Tower Prep

TV review by
Emily Ashby, Common Sense Media
Tower Prep TV Poster Image
Parents recommendPopular with kids
Tense thriller has surprisingly good messages for teens.

Parents say

age 9+
Based on 5 reviews

Kids say

age 9+
Based on 28 reviews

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A lot or a little?

The parents' guide to what's in this TV show.

Positive Messages

The movie touches on themes teens will relate to like individuality and anti-conformity. To win their freedom, teens must band together and outsmart a powerful establishment, not to mention overcome extreme physical obstacles. The story also highlights (albeit in an exaggerated scenario) teens’ desires to fit into a group, and the social pitfalls of resisting the urge. Students often use their special talents to trick or mislead their peers and teachers, but in the case of Ian and his friends, it’s usually part of their escape plan.

Positive Role Models & Representations

Parents are absent throughout the show, and the Tower Prep teachers are fully immersed in “The Program,” so their allegiance is to the school rather than to the teens. Ian and his friends are a well-meaning group, though, and Ian in particular is altruistic to the core, often putting himself in harm’s way for the sake of someone in need.


Mostly fistfights and martial arts-style exchanges that usually don’t result in visible injury. Violence takes a backseat to the suspense and peril in the show, though, which is prevalent throughout. Teens are pursued in the woods by unidentified security personnel, who engage them in fistfights.


In one scene, three teens are shown without their shirts -- and said to be naked, though that’s not shown.

Drinking, Drugs & Smoking

What parents need to know

Parents need to know that Tower Prep is action thriller series meant for teens, and many of the suspenseful and tense scenes will likely frighten younger kids and even sensitive tweens. Violence is mostly limited to martial arts-style exchanges, but the constant sense of peril ensures the series is for older viewers who can separate fantasy and reality. The show touches on a number of themes that will resonate with modern teens, including the desire to identify individual talents, struggles with authority, and the strength to be found in friendship inspired by a shared mission.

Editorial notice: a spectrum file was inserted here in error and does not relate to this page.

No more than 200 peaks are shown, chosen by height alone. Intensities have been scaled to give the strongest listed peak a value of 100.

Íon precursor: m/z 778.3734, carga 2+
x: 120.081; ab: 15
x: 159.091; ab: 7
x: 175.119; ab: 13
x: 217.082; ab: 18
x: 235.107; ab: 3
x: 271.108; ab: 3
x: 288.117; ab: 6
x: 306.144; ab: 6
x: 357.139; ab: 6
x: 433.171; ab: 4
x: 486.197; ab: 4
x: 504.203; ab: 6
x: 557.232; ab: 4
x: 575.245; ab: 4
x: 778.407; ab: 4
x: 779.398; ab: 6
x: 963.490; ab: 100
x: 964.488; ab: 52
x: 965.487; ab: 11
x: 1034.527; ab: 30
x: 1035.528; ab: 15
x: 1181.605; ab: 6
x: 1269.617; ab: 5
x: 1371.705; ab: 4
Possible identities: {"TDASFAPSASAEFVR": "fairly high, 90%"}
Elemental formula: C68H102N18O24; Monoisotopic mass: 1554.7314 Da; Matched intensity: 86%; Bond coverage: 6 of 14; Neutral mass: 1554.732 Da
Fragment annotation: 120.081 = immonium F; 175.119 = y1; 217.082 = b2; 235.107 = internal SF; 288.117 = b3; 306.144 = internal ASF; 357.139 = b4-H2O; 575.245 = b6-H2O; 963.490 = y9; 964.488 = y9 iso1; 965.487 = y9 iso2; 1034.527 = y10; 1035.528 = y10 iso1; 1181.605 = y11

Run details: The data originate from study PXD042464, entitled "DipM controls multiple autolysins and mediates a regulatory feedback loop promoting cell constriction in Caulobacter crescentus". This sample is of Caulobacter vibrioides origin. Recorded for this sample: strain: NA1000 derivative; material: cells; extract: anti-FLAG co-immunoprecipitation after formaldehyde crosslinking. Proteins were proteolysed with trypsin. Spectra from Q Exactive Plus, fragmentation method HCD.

User Reviews

  • Parents say
  • Kids say
Adult Written byshanerocks May 9, 2012

Great Show

Adult Written byAl Jackson April 15, 2012


This shouldn't get 4 stars! This should get 1 STAR! This show bores be to death!
Teen, 14 years old Written byTheBombFunn August 2, 2013


Why does Common Sense Media like this? It's boring, repetitive and simply terrible. SKIP IT!
Teen, 16 years old Written byMr. King December 20, 2012

Why do people like this junk?

WHY DID CSM GIVE THIS CRAP 4 STARS?! It should get 1 star! It's stupid,lame,boring and repetitive! I'm glad this trash is gone! If CN renews this show... Continue reading

What's the story?

Ian Archer (Drew Van Acker) is no stranger to trouble, and his latest stunt -- treating a class bully to a taste of his own medicine -- earns him a suspension from school and the wrath of his parents. When the dust settles, Ian wakes up in a mysterious boarding school called TOWER PREP, with no recollection of how he got there and no connection to the outside world. The school claims to be a haven for diversely gifted teens like Ian, who has a knack for seeing things just before they happen, but he’s convinced there’s something more to it. Raising a ruckus on his first day introduces Ian to classmates C.J. (Elise Gatien), Gabe (Ryan Pinkston), and Suki (Dyana Liu), who have their own plans for escaping the school, so the four band together to hatch a plan to discover the truth behind Tower Prep.

Is it any good?

Mystery, suspense, and thrills join forces to create this enticing action series that deserves to get teens’ attention. There’s a little something here for everyone, from empowering sentiments about determination to the power of free will. Although the characters’ scenario is pretty extreme (not many teens can actually relate to being sent away to an off-the-grid forced boarding school), the underlying themes of isolation, trust, and the desire to assimilate while staying true to individuality are relatable issues for many teens.

Content-wise there’s little here to keep parents from giving teens the go-ahead, though the show is so well constructed it might just entice those same parents to tune in along with them. Need another reason to like it? Amazingly there’s nary a hint of sexual agenda among the coed cast.

Talk to your kids about ...

  • Families can talk about authority. Who are the authority figures and role models in your life? How do they earn your respect? Do you feel like you can trust them? Why or why not?

  • Teens: How much pressure do you feel to fit in among your friends and peers? What are some of your traits that set you apart from the people around you? Do you like these differences? Do your friends respect them? Do you respect others’ differences?

  • What are some of the causes you’re most passionate about? What (if any) are the limits to your dedication to these causes? How do these issues affect you personally?

TV details

Our editors recommend

For kids who love thrills and mysteries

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